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Facebook Clamps Down On Posts, Ads That Could Undermine U.S. Presidential Election

Updated at 10:55 a.m. ET

Facebook said it won't accept any new political ads in the week leading up to the presidential election, one of several policies that CEO Mark Zuckerberg said will help ensure a fair election in November. One such measure involves deleting posts that claim people will get COVID-19 if they vote.

"This election is not going to be business as usual," Zuckerberg said Thursday about the vote that is now two months away. "We all have a responsibility to protect our democracy."

The new policies are also Facebook's latest attempt to respond to long-held criticisms over its handling of political content. Critics say the company allows a free hand to those who use the platform to mislead voters. And they accuse Facebook of applying inconsistent standards for members of the public, political figures and advertisers.

Facebook is already working to help people register to vote and to clarify how the election will work during a pandemic, Zuckerberg said. And in light of the intense political antagonism in the U.S., he added that the social media company will act "to reduce the chances of violence and unrest."

The company recently joined Twitter in removing accounts that spread "false stories about racial justice, the Democratic presidential campaign of Joe Biden and Kamala Harris and President Trump's policies," as NPR's Bobby Allyn reported.

Those removed accounts were linked to Russian state actors, suggesting Russia is once again seeking to influence U.S. elections with misinformation and by amplifying the differences among Americans.

But there is a new wrinkle for the Nov. 3 vote, Zuckerberg said. He noted that while Facebook has removed dozens of international networks that spread bogus stories, "we're increasingly seeing attempts to undermine the legitimacy of our elections from within our own borders."

To address those concerns, the company and its CEO outlined several changes Thursday in how Facebook handles ads, posts and other content.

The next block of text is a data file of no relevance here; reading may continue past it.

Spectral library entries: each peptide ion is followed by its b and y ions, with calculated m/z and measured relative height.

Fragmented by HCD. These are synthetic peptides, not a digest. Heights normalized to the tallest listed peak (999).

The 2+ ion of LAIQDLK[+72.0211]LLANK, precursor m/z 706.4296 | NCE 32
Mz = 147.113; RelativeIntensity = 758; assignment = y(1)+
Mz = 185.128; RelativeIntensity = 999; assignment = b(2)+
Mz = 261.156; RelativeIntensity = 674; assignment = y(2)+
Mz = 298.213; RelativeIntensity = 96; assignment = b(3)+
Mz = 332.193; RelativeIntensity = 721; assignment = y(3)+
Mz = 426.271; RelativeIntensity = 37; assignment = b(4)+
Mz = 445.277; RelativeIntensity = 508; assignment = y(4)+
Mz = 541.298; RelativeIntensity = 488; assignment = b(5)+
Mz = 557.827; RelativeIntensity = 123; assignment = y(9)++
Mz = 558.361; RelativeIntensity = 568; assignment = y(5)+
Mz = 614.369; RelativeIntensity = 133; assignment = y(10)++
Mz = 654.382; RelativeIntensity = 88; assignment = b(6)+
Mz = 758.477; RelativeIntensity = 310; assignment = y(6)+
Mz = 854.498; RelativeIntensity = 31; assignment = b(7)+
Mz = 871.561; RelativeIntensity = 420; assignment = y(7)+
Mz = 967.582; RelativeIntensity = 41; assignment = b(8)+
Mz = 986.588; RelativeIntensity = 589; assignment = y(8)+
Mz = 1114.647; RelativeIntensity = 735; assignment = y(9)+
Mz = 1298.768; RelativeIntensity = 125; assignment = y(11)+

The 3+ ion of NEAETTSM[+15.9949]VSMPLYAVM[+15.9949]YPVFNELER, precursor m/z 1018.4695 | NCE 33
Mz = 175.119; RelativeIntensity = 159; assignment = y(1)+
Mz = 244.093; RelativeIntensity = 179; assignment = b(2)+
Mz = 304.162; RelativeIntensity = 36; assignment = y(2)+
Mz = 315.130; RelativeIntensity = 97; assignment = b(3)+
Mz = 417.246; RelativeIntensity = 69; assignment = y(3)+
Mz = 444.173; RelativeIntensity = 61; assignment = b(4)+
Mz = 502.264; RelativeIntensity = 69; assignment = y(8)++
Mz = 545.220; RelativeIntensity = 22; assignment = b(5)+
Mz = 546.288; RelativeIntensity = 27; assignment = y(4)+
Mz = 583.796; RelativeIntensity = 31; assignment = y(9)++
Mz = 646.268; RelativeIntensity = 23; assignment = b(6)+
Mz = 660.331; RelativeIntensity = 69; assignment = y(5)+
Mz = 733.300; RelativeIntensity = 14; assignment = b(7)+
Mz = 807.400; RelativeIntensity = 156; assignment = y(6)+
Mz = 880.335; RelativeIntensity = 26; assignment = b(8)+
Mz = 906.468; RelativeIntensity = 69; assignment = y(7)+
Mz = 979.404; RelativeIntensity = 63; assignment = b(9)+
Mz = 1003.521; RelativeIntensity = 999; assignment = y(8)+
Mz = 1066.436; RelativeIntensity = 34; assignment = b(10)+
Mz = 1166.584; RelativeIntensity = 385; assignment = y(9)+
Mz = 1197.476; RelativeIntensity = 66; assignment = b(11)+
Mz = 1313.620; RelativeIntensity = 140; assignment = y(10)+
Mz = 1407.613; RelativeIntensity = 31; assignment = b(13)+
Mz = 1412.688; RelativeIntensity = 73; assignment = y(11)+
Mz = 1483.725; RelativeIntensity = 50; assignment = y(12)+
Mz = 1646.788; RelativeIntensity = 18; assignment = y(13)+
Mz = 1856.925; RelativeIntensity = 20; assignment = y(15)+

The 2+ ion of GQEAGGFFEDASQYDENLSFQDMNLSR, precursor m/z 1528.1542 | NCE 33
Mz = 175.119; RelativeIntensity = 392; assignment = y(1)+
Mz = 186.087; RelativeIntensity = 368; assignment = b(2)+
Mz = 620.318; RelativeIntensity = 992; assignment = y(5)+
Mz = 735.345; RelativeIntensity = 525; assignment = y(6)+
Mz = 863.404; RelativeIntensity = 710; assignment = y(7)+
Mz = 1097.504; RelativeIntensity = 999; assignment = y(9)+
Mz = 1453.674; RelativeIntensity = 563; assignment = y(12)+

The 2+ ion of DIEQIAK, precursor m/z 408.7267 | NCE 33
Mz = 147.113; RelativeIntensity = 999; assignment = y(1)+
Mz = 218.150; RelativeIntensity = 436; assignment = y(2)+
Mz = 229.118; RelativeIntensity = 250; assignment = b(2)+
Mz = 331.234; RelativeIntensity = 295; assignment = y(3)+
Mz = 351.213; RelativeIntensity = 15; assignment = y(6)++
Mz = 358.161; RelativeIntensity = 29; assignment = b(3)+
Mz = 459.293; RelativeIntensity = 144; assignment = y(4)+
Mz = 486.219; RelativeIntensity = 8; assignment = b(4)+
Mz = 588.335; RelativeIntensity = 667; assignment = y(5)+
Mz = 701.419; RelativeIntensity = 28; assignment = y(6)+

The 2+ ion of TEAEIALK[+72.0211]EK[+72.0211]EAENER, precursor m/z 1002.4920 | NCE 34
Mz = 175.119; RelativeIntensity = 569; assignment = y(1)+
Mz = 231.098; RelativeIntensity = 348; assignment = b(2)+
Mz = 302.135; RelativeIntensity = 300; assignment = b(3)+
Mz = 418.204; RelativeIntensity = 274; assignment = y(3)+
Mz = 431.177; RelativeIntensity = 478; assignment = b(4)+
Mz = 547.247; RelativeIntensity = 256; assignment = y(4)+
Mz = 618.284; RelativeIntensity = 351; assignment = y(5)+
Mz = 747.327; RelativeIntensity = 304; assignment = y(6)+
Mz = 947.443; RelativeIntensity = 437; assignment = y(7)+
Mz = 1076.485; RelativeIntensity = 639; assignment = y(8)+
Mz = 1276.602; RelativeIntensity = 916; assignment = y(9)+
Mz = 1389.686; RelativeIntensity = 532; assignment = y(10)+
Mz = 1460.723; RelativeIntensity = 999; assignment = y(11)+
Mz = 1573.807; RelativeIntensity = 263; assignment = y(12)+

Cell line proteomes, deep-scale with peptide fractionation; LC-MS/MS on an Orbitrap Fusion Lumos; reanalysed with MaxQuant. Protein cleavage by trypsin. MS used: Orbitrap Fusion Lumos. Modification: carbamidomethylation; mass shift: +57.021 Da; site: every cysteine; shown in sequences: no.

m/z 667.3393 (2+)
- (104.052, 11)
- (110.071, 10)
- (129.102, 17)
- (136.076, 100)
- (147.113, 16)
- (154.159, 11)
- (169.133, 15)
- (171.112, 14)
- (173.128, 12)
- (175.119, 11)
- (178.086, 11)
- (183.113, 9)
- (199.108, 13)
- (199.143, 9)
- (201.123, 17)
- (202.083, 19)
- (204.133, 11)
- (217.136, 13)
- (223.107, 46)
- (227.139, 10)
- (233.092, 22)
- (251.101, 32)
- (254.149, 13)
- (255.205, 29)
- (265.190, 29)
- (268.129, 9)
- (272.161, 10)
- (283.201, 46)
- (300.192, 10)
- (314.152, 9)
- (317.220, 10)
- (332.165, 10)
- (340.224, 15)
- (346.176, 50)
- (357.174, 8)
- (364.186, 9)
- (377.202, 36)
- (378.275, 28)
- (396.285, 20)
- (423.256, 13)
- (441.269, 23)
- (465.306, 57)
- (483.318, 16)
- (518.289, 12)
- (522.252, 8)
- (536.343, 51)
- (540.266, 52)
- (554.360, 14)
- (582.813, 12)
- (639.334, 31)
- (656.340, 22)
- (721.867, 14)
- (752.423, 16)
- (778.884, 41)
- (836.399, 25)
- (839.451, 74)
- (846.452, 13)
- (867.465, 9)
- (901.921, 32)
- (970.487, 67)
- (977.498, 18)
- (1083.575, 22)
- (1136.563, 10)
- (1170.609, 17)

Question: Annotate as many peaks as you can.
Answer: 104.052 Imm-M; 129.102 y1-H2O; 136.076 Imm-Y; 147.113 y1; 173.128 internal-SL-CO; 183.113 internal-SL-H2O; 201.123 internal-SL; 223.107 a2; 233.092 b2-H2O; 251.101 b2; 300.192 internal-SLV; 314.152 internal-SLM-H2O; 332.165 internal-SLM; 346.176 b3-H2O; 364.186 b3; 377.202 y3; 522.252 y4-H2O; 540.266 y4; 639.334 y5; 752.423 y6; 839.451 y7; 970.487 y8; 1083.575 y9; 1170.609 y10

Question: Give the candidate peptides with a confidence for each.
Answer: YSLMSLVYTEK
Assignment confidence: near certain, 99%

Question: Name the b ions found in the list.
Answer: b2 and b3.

If a post aims to undermine the legitimacy of the election – for instance, by "claiming that lawful methods of voting will lead to fraud," Facebook said – the company will attach an informational label. A similar approach will cover any content whose goal is to delegitimize the election's outcome.

Other posts would be removed outright, if they "claim that people will get COVID-19 if they take part in voting," the company said. If a post doesn't go quite that far – but still seeks to use COVID-19 to suppress voter participation — Facebook will attach a link to verified information about the coronavirus.

Facebook would still allow advertisers to "adjust the targeting" for ads that were accepted before it institutes the one-week quiet period in late October.

The policy restricting new political or issue ads in the final week of the campaign season does not mean Facebook users won't see any political ads in that time. Instead, advertisers can continue running ads that have already been published and scrutinized.

"It's important that campaigns can run get out the vote campaigns, and I generally believe the best antidote to bad speech is more speech," Zuckerberg said, "but in the final days of an election there may not be enough time to contest new claims."

The company's plan also includes potential measures that could be taken to rein in candidates or campaign accounts on Facebook that claim victory before final election results are in. In those cases, Facebook said, it will tack on a label that sends readers to authoritative election results, from either Reuters or the National Election Pool.

The company will also limit the ability to forward content on its Messenger platform in hopes of "reducing the risk of misinformation and harmful content going viral," Zuckerberg said.

"We've already implemented this in WhatsApp during sensitive periods and have found it to be an effective method of preventing misinformation from spreading in many countries," he added.

Facebook has faced intense scrutiny over how it approaches political content and ads. Most notably,Russian operatives used the platform to spread disinformation ahead of the 2016 U.S. presidential election.

New criticisms emerged early this year, and on many fronts. When Facebook said in January that it would continue to allow political advertisers to target users, Federal Election Commissioner Ellen Weintraub responded by sayingthat Facebook's "weak plan suggests the company has no idea how seriously it is hurting democracy."

Critics also said the company fell short in its response to an inflammatory post by Trump in late May in which the president revived the phrase "when the looting starts, the shooting starts."

Twitter hid its version of Trump's post behind a warning label, but Facebook declined to take such action. In the weeks that followed, members of the public and Facebook employees complained about the company's handling of racist and hateful rhetoric, leading a number of large corporations to pause their advertising on the social media platform.

By late June, as NPR's Shannon Bond reported, Facebook had reversed its position somewhat, saying it would "put warning labels on posts that break its rules but are considered newsworthy."

Editor's note: Facebook is among NPR's financial supporters.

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Bill Chappell is a writer and editor on the News Desk in the heart of NPR's newsroom in Washington, D.C.